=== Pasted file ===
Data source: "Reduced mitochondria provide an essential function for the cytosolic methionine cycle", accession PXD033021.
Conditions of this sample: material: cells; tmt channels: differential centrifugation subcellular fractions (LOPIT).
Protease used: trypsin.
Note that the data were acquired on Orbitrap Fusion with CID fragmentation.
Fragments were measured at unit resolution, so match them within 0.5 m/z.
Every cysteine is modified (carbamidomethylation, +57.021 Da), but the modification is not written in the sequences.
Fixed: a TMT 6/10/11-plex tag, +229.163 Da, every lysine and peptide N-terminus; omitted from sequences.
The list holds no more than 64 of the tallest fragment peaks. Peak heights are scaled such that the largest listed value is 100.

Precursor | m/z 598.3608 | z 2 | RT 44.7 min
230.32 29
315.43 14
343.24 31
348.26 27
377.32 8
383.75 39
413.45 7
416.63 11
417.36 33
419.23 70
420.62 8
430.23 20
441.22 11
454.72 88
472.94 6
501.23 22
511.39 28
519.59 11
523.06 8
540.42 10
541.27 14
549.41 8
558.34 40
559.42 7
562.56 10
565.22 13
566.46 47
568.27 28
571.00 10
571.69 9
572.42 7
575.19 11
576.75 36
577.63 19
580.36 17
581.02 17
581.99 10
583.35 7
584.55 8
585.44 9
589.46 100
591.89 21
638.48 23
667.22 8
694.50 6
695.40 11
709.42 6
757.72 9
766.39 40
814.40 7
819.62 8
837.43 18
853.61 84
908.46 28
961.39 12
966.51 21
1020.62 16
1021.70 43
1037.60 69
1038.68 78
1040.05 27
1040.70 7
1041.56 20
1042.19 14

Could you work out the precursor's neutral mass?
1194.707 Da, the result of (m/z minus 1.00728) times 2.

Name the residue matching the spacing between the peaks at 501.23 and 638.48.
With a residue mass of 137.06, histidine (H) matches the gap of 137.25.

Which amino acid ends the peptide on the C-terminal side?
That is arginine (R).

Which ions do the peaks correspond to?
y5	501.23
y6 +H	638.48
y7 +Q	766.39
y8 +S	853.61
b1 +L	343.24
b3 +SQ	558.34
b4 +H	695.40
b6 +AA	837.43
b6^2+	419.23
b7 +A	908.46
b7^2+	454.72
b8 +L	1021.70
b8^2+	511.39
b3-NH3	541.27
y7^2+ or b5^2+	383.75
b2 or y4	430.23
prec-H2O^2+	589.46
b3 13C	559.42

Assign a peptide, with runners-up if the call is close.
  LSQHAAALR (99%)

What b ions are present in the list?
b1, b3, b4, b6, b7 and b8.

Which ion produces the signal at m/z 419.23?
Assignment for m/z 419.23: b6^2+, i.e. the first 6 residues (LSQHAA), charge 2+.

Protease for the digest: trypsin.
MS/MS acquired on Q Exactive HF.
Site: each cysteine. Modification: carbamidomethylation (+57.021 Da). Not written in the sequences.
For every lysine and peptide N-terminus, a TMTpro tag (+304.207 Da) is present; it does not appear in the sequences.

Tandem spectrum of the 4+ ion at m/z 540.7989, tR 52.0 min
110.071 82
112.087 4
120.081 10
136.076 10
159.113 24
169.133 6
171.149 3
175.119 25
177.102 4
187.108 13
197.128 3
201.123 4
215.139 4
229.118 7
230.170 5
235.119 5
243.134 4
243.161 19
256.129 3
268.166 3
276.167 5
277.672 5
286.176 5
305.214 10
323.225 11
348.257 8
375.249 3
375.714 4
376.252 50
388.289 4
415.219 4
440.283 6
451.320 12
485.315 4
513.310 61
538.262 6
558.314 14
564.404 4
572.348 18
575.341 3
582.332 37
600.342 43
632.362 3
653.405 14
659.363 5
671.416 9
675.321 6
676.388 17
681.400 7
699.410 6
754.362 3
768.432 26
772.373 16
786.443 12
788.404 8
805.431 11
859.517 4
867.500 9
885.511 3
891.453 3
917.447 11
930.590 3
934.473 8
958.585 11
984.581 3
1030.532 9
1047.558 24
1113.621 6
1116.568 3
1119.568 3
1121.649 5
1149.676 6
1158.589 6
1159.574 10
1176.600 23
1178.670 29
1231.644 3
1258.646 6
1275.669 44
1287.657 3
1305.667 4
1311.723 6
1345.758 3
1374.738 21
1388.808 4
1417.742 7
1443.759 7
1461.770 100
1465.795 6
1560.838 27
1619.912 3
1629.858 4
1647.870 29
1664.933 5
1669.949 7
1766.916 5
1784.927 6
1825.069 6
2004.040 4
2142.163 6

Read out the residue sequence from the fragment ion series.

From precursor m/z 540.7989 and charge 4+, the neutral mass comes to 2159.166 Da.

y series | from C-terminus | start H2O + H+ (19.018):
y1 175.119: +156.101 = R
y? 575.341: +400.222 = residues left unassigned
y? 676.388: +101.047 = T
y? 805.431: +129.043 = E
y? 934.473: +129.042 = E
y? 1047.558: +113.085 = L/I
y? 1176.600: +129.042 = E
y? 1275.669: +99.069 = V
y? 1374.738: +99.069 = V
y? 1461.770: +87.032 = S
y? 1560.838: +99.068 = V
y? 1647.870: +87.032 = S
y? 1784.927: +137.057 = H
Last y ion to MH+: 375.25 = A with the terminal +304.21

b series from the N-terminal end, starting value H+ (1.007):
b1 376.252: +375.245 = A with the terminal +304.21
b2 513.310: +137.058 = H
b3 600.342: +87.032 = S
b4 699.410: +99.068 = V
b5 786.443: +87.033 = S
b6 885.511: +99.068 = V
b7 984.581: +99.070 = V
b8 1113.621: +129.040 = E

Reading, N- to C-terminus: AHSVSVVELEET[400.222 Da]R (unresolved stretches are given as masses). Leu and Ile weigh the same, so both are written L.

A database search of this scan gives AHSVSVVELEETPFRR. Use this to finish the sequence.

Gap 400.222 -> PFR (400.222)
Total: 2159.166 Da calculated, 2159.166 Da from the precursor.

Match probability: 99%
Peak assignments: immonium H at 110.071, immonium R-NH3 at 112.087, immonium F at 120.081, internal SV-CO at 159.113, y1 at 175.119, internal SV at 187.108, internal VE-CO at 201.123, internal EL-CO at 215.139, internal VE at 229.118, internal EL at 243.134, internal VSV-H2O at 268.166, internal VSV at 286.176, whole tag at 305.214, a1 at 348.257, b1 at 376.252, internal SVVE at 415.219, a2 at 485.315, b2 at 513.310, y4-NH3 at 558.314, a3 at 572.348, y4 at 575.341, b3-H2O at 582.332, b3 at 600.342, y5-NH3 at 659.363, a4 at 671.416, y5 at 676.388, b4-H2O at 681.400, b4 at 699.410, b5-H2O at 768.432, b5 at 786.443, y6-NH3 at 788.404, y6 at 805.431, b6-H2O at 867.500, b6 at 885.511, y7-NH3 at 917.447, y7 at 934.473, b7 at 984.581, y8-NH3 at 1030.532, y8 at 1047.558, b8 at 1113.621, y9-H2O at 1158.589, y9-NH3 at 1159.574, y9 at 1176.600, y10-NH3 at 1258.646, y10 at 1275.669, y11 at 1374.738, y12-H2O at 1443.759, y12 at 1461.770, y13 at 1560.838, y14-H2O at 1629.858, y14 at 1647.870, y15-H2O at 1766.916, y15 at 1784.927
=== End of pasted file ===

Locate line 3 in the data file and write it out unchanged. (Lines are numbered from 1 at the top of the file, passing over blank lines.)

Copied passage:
Protease used: trypsin.